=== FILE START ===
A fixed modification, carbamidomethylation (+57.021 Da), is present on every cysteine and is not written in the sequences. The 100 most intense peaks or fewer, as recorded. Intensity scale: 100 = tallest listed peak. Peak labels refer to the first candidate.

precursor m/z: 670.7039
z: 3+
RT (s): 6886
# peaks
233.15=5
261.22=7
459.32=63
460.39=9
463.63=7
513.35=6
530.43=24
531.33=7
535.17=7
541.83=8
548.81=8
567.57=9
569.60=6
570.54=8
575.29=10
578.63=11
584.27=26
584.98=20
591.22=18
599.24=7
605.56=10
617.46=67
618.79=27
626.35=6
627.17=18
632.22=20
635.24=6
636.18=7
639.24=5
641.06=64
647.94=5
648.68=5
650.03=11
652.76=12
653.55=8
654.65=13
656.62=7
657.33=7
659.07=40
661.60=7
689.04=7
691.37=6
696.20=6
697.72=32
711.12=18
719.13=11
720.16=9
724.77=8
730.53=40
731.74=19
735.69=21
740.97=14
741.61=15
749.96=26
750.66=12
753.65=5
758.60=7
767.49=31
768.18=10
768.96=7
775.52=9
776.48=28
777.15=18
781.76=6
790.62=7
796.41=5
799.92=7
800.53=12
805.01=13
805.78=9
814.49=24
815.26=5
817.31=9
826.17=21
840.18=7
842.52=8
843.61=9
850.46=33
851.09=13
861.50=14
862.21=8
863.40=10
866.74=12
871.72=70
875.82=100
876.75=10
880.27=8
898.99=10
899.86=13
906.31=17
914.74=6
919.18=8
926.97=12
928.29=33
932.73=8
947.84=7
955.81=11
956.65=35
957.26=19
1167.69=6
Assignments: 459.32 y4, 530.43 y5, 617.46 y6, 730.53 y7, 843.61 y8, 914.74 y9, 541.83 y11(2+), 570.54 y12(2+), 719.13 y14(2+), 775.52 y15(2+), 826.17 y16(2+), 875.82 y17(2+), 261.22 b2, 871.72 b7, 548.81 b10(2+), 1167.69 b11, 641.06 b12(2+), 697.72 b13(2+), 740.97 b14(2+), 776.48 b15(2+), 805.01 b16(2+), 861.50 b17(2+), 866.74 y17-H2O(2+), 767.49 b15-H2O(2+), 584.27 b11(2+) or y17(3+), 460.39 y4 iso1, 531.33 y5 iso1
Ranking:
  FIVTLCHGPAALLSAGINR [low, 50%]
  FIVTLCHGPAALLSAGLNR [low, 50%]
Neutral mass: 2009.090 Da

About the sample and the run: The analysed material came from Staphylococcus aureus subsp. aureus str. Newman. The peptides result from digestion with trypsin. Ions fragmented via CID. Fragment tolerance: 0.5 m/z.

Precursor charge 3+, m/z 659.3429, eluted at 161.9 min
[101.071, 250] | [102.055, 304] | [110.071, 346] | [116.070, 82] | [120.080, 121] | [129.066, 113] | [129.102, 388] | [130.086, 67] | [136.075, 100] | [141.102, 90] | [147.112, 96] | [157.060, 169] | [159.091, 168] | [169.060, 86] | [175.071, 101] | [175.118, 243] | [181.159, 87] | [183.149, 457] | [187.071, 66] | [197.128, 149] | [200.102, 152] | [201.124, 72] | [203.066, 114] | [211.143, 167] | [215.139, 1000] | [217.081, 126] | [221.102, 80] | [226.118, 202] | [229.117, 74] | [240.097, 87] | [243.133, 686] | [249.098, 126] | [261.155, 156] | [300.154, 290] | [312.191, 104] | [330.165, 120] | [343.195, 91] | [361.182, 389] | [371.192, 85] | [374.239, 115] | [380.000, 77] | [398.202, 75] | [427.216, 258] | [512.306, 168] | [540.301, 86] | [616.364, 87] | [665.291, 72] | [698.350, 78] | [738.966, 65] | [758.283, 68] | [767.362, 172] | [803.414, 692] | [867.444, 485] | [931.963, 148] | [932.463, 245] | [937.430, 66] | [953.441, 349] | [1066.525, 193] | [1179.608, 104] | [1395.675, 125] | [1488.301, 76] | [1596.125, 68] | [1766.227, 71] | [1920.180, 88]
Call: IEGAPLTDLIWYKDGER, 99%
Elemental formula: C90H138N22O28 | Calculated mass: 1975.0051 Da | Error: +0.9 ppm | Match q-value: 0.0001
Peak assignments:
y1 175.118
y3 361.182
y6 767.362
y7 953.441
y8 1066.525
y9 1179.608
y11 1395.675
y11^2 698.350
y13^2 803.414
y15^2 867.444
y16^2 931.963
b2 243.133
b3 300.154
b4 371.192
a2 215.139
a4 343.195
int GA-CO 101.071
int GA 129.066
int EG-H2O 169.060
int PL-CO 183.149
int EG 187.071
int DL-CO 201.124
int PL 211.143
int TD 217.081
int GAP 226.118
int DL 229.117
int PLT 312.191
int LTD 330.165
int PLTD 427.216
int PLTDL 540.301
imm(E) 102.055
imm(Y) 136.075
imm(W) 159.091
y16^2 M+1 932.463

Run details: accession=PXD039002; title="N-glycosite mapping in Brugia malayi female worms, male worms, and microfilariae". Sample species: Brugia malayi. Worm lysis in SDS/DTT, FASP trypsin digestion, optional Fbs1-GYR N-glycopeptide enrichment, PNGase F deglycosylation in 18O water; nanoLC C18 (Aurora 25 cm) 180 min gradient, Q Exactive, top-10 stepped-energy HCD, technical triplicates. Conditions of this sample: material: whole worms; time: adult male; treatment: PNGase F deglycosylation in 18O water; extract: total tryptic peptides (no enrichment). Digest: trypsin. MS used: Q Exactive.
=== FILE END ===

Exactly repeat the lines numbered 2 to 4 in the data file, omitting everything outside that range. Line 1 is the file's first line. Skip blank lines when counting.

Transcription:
precursor m/z: 670.7039
z: 3+
RT (s): 6886